0 Communities
1 Members
0 Resources
11 MeSH Terms
Simplified LC/MS assay for the measurement of isolevuglandin protein adducts in plasma and tissue samples.
Yermalitsky VN, Matafonova E, Tallman K, Li Z, Zackert W, Roberts LJ, Amarnath V, Davies SS
(2019) Anal Biochem 566: 89-101
MeSH Terms: Aldehydes, Animals, Chromatography, Liquid, Ketones, Lipids, Mice, Mice, Inbred C57BL, Protein Processing, Post-Translational, Proteins, Tandem Mass Spectrometry
Show Abstract · Added July 17, 2019
Isolevuglandins (IsoLGs) are a family of highly reactive 4-ketoaldehydes formed by lipid peroxidation that modify the lysyl residues of cellular proteins. Modification of proteins by IsoLGs have been shown to contribute to disease processes such as the development of hypertension. Accurate quantitation of the extent of protein modification by IsoLGs is essential for understanding the mechanisms whereby these modifications contribute to disease and the efficacy of interventions designed to prevent this modification. The previously described LC/MS assay to quantitate IsoLG protein adducts was extremely labor-intensive and time consuming, and while it offered reasonably low intra-day variation for replicate samples, variation when replicate samples were processed on separate days was significant. These limitations significantly restricted utilization of this approach. We therefore performed a series of studies to optimize the assay. We now report a significantly simplified LC/MS assay for measurement of IsoLG protein adducts with increased sensitivity and lower intra-day and inter-day variability.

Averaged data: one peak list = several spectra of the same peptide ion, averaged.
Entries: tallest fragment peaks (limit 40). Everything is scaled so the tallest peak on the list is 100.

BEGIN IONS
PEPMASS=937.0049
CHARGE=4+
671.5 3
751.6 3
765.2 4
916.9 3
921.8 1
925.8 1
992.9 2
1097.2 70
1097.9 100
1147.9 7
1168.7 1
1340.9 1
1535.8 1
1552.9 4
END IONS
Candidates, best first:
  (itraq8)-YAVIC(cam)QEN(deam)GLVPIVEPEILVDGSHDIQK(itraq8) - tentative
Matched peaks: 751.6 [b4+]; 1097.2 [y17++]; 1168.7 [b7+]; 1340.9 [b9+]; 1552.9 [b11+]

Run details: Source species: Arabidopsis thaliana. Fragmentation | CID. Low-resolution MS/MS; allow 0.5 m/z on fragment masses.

Copyright © 2018. Published by Elsevier Inc.
1 Communities
1 Members
0 Resources
10 MeSH Terms
Methylglyoxal-derived posttranslational arginine modifications are abundant histone marks.
Galligan JJ, Wepy JA, Streeter MD, Kingsley PJ, Mitchener MM, Wauchope OR, Beavers WN, Rose KL, Wang T, Spiegel DA, Marnett LJ
(2018) Proc Natl Acad Sci U S A 115: 9228-9233
MeSH Terms: Arginine, HEK293 Cells, Histones, Humans, Lactoylglutathione Lyase, Protein Processing, Post-Translational, Pyruvaldehyde, Transcription, Genetic
Show Abstract · Added April 12, 2019